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    I am now using this blog to re-post some comments I make other blogs. For my full management blog see the Curious Cat Management Blog

    Tuesday, February 15, 2005

    Private Consumer Information Stolen from ChoicePoint

    Topics: Economics, Privacy, Government

    According to an article on CNN.com, "tens of thousands of U.S. consumers face a greater risk of identity theft after criminals gained access to a database of personal records compiled by ChoicePoint Inc."

    "In California, the only state that requires companies to disclose security breaches, ChoicePoint sent warning letters to 30,000 to 35,000 consumers advising them to check their credit reports."

    "Chris Hoofnagle, associate director with the Electronic Privacy Information Center... This is a prime example of how they don't and why ChoicePoint should be subject to federal privacy regulations," He is completely right.

    More information is detailed in the letter sent by EPIC to the Federal Trade Commission on 1 Feb 2005: Request for investigation into data broker products for compliance with the Fair Credit Reporting Act.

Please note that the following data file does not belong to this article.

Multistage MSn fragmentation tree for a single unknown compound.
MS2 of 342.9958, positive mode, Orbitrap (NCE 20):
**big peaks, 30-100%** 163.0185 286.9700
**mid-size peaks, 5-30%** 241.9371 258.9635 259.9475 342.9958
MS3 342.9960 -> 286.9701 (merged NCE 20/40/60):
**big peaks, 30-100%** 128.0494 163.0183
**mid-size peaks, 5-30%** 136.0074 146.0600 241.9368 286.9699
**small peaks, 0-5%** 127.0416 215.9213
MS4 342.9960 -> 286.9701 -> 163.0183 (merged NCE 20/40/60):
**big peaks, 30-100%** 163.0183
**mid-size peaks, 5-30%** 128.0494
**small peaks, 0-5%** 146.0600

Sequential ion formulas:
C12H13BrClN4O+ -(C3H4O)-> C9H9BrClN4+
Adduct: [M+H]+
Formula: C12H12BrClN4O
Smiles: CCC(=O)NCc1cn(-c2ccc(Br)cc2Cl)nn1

It is a shame the government is failing to serve their role, as regulator, as necessary in a properly functioning capitalist economy. At least California has taken the minimal step of requiring the companies to notify consumers when the companies discover they have made their private information available improperly. The failure to regulate in areas with negative economic externalities causes great damage to the economy and the individuals of the society. Unfortunately the government seems uninterested in these responsibilities. For that reason citizens are subject to negative externalities that they should not have to suffer. If government leaders properly played their role as regulator.

    I don't like the idea that my private information is held by companies that continue to fail to properly protect that private information. Their right to maintain records of private information needs to be much more effectively regulated. And citizen's should be given much more control over the flow of their private information. I wonder how much money the politicians get from those who trade in private information? I imagine, the money recieved might provide a compelling explanation for the failure to regulate properly to those who are sceptical of the pure intentions of our "representatives."

    Updated 17 Feb
    Dan Gilmor has added a post on this topic - A Dossier on Your Life: Now Criminals May Have It. My comments on that post:

    Unfortunately many in the United States of American have come to equate no regulations with capitalism. Government has a critical role to play in regulating the market in capitalist theory. However, many political leaders don't understand the basic tenets of capitalism and fail to fulfil their vital role properly.

    Europe is way ahead on protecting privacy rights for citizens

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